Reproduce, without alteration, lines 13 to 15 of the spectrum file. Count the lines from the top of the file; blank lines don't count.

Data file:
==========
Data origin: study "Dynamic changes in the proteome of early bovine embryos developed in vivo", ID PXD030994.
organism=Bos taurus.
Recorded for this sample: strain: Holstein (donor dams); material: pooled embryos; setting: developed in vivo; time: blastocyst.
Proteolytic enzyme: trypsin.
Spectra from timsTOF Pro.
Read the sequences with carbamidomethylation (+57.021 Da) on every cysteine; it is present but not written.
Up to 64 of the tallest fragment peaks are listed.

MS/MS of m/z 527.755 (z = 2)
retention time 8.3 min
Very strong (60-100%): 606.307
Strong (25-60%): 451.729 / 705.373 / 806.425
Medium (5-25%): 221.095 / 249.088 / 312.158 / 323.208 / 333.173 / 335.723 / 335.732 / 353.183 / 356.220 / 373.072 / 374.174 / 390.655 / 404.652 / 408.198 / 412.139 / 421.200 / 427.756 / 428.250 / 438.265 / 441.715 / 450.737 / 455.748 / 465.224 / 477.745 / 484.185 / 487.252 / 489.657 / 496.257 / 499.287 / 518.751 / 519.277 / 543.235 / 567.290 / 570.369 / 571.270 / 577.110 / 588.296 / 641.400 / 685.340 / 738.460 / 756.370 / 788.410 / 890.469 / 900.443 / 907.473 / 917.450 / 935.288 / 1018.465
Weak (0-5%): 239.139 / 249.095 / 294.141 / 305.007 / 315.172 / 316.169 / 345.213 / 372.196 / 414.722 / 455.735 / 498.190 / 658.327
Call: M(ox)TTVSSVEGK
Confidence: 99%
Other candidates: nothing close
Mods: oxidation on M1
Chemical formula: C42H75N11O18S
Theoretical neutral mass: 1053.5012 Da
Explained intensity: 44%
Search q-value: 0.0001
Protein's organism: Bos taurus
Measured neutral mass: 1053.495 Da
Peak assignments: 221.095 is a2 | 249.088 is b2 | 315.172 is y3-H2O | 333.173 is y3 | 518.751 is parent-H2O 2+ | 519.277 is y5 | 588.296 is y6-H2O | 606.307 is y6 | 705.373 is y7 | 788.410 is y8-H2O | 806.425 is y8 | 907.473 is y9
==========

Weak (0-5%): 239.139 / 249.095 / 294.141 / 305.007 / 315.172 / 316.169 / 345.213 / 372.196 / 414.722 / 455.735 / 498.190 / 658.327
Call: M(ox)TTVSSVEGK
Confidence: 99%